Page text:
Craft in the digital age
The New Materiality: Digital Dialogues at the Boundaries of Contemporary Craft at the Milwaukee Art Museum reflects the integration of technology into creative acts. Digitized pictures permeate the realm of craft where, traditionally, the making of things by hand has been most prized and the physicality of objects treasured.
Fo Wilson, an artist and assistant professor at the University of Wisconsin-Milwaukee, curated this exhibition of work by 16 artists. In this small but spacious show, the alluring video screen or digitally altered image is nearly ubiquitous and might mark a trend. As described in the exhibition’s introduction, the works on view “express a new kind of materiality that is not necessarily tangible.”
Many works go beyond the simply decorative or merely functional and comment on contemporary living. Sonya Clark’s pithy video, The Important Thing, references the old habit of tying a string around a finger in order to remember something. The camera focuses on a pair of hands. Carefully, deliberately, a ribbon is tied on — then another and another, faster and faster, around the same finger, in an apt metaphor for the overload of tasks, ideas, and obligations that saturate daily life.
A more abstract commentary on freedom and restraint comes in Shaun Bullens’ Anxious. Trained as a woodworker, Bullens adheres to the craft traditions of finely made objects with two beautifully constructed wooden stands. One supports a tall birdcage. The other is a table pierced through by a substantial tree branch. A small bird on a video screen inhabits each stand. The plucky little creature sits on a perch, but only in the video nestled in the tree does it fly away, and then come back. Its actions are not curtailed by the closed environment of the cage, and not even the digital frame can hold it.
Other works in the show bear weighty statements in more esoteric or obscure fashion. Cutaways in the top of Susan Working and E. G. Crichton’s deliberately lopsided Table reveal a video screen. Images of forests connect the finished table to its origins in nature. Donald Fortescue’s Under the Bridge evokes a sense of place with images of water filmed under the Sydney Harbor Bridge in his native Australia and the San Francisco Bay Bridge, in the city where he currently resides. The crafting of wood is incorporated through the mounted boxes housing the videos, but the projections of these specific waters are like deeply personal ciphers. They depend on interpretive text to illuminate the underlying significance.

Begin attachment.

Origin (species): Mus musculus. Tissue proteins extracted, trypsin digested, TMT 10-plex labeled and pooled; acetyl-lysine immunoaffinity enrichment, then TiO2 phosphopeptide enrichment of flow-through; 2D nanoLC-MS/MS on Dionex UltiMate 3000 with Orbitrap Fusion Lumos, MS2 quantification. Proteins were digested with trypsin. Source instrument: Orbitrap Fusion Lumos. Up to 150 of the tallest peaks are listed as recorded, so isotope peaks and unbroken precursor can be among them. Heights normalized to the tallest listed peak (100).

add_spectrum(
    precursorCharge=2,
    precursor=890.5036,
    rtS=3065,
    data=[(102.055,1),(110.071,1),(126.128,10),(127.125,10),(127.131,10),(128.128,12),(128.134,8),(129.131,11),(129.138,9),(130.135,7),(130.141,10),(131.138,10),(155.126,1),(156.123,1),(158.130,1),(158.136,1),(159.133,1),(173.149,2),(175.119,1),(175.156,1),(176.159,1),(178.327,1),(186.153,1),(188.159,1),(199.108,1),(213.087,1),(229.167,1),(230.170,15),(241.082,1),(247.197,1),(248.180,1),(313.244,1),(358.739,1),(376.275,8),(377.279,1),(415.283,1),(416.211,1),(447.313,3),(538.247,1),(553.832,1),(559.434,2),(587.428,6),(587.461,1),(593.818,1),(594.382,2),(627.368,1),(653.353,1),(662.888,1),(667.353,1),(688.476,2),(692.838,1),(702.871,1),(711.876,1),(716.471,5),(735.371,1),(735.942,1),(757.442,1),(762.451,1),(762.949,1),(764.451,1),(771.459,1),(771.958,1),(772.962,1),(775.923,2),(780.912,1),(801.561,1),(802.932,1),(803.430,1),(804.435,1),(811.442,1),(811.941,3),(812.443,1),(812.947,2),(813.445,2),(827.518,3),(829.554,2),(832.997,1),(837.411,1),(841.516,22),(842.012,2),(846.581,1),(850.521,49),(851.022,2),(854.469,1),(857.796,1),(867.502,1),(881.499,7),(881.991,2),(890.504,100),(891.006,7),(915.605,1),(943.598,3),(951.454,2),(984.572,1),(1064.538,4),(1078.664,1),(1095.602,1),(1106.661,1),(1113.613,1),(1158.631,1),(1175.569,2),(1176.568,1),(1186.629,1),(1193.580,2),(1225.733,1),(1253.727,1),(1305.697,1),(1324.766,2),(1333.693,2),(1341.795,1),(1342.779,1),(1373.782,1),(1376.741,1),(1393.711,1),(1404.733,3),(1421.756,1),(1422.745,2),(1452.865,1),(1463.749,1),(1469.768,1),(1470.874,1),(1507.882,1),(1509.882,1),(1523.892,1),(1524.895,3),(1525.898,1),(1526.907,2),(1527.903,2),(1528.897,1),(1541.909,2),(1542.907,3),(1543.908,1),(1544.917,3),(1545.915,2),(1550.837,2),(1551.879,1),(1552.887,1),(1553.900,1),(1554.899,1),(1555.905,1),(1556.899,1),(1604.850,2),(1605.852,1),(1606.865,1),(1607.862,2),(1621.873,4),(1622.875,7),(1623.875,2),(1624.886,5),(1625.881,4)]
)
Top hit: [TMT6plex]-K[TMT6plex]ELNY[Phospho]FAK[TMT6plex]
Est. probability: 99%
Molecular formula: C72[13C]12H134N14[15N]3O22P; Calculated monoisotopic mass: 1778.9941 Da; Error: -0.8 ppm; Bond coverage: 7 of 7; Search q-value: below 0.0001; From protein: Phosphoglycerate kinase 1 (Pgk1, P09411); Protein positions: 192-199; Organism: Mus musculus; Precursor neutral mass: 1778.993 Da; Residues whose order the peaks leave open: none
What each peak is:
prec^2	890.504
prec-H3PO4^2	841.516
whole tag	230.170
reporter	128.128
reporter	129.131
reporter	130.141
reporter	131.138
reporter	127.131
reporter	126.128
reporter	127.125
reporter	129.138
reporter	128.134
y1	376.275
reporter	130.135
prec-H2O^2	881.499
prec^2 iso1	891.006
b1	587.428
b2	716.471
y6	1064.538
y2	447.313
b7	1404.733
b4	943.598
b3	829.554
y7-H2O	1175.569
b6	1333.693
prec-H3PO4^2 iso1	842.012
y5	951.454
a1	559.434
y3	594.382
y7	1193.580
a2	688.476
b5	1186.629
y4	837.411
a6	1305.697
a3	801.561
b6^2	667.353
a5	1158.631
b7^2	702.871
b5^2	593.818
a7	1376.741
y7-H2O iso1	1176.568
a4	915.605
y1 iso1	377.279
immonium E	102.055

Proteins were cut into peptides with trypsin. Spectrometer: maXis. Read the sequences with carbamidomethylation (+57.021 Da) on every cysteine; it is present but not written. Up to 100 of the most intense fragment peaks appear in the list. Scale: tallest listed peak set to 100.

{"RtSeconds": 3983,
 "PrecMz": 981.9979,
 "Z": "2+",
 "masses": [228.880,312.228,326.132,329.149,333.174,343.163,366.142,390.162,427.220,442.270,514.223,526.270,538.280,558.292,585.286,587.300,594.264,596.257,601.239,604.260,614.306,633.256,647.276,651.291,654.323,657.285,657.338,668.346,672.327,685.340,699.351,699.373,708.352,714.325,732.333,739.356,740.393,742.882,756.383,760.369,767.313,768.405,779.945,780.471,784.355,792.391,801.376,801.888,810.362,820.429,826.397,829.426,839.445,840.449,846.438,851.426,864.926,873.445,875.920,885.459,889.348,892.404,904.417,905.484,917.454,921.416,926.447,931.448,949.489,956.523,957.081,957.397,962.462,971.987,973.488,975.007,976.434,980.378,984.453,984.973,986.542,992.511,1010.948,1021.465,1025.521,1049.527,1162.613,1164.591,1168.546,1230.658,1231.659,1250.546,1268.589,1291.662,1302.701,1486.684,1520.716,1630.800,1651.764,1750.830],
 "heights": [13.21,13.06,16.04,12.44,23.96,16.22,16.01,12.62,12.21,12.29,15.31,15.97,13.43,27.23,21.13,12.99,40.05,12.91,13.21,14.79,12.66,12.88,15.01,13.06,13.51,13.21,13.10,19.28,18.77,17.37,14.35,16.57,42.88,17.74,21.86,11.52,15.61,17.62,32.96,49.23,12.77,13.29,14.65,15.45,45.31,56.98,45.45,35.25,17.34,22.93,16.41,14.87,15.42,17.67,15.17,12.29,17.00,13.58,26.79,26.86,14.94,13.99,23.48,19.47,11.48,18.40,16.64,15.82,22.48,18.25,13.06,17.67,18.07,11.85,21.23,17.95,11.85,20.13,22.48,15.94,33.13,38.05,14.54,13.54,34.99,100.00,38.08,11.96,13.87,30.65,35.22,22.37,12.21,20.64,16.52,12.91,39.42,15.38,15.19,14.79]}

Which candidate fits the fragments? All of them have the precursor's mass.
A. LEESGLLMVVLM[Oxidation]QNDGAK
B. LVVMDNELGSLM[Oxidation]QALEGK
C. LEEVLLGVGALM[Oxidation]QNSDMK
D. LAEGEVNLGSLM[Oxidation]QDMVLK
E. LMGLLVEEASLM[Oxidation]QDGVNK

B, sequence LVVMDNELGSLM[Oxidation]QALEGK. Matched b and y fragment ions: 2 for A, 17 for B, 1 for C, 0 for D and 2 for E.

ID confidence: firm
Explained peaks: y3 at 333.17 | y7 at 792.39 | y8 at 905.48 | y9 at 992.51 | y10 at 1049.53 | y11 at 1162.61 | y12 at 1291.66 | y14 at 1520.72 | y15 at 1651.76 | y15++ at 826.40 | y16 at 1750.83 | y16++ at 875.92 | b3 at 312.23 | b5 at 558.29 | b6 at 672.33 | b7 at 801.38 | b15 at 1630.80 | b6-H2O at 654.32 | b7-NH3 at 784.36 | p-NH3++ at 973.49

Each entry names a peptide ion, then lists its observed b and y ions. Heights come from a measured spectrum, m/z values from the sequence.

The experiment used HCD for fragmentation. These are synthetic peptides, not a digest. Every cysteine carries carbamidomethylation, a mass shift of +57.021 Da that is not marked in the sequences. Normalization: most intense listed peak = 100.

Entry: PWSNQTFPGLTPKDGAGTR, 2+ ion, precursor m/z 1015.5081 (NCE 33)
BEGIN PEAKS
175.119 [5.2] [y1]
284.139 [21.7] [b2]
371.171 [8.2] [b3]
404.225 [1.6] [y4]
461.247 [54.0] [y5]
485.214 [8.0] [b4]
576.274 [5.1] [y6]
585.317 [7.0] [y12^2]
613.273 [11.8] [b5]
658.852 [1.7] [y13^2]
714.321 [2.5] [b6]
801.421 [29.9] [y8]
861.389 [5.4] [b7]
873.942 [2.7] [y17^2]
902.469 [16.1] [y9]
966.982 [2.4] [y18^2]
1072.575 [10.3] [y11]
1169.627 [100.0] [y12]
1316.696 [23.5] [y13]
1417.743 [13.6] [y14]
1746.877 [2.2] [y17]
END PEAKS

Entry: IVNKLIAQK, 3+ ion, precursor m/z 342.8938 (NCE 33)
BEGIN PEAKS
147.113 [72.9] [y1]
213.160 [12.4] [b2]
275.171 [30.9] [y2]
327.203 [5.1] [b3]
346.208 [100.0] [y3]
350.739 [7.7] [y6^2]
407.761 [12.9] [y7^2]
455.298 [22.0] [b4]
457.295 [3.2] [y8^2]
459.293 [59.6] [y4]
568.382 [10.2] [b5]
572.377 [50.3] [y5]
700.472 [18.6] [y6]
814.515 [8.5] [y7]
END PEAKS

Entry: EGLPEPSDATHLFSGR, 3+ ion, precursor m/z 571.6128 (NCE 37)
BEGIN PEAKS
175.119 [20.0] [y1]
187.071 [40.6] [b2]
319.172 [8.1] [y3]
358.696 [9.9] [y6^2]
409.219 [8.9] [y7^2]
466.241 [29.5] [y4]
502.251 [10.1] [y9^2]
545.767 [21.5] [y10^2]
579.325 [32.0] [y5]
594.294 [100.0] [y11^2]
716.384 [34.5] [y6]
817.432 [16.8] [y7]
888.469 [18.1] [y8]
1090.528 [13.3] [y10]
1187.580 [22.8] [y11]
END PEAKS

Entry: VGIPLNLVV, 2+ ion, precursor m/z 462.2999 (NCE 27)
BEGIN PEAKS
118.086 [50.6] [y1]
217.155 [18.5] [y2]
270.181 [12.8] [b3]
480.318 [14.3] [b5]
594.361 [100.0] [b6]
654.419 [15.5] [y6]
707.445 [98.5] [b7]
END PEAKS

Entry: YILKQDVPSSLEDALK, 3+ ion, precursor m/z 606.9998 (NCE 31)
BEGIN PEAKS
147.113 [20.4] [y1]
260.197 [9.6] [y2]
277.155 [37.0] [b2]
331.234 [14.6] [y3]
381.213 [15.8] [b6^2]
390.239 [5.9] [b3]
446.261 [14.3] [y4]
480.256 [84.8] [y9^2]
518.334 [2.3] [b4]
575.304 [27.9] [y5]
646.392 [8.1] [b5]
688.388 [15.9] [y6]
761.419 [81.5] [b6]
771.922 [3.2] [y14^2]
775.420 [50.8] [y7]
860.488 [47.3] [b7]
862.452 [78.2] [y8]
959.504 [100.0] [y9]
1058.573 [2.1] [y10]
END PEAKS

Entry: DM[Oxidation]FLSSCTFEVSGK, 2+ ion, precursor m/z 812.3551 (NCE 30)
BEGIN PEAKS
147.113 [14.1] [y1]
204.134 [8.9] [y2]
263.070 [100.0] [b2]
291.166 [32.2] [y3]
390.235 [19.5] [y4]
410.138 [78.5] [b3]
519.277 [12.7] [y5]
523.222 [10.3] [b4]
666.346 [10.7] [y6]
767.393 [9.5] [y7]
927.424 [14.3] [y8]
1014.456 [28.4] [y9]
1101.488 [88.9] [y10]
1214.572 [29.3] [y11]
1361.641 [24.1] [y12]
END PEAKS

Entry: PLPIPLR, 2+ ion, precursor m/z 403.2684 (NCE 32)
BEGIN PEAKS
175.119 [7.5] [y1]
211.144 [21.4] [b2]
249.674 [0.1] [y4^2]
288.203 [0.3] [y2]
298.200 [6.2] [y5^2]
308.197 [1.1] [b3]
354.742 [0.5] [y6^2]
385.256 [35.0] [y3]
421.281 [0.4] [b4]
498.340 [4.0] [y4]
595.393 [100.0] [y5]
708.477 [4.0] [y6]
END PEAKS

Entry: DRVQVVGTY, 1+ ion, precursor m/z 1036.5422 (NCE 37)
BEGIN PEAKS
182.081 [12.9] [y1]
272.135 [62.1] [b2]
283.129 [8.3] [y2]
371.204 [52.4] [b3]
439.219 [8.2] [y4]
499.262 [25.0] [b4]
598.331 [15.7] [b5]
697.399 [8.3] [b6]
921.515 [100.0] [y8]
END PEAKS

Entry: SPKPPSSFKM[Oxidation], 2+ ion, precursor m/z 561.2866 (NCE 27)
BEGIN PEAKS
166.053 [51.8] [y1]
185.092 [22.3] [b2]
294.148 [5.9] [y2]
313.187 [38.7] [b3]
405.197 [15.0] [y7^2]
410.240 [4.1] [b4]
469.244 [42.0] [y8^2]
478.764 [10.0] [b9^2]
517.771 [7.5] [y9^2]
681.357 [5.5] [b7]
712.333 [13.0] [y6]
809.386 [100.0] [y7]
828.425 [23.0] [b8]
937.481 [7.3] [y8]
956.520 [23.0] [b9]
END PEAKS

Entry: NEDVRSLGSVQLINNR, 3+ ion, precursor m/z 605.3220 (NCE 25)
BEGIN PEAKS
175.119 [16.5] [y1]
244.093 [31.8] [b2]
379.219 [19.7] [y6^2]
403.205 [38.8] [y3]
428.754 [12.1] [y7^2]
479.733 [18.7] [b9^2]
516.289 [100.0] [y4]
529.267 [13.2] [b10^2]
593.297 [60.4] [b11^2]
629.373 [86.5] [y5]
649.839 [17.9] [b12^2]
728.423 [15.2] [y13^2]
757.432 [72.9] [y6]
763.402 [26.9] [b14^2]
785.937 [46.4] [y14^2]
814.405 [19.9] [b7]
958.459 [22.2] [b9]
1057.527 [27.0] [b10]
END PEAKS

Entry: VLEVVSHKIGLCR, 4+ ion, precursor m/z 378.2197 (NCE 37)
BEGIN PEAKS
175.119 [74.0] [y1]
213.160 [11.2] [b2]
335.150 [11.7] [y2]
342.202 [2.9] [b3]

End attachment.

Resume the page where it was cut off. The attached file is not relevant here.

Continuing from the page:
Tim Tate’s diminutive video screens under glass are fanciful oddities, like things from a cabinet of curiosities of the digital age. In Memories of Reading, Tate used similar forms in the construction of each small vitrine, of blown and cast glass with small monitors with visible wires and components. Each ruminates on a different aspect of the fate of the old-fashioned printed book in the face of technology. Burned But Not Forgotten shows immolating title pages of classic tomes by Voltaire, Mary Shelley, Mark Twain, and Shakespeare. This electronic lamentation is an ironic one; the device for mourning the demise is also the executioner.
The New Materiality: Digital Dialogues at the Boundaries of Contemporary Craft feels exploratory in its integration of digital media, with its fleeting nature and ultimate intangibility. This technology complicates the notion of craft as fundamentally analog and hand-wrought and winds us back to a defining question: Is art about the object or about the idea?
The New Materiality: Digital Dialogues at the Boundaries of Contemporary Craft continues at the Milwaukee Art Museum through June 12, 2011. The show is organized by the Fuller Craft Museum, of Brockton, Mass., and is organized at the Milwaukee Art Museum by the Chipstone Foundation.
Lead image on A&C cover: Donald Fortesque and Lawrence LaBiance, Sounding, 2008. Courtesy of the artist. Image Courtesy of the Fuller Craft Museum.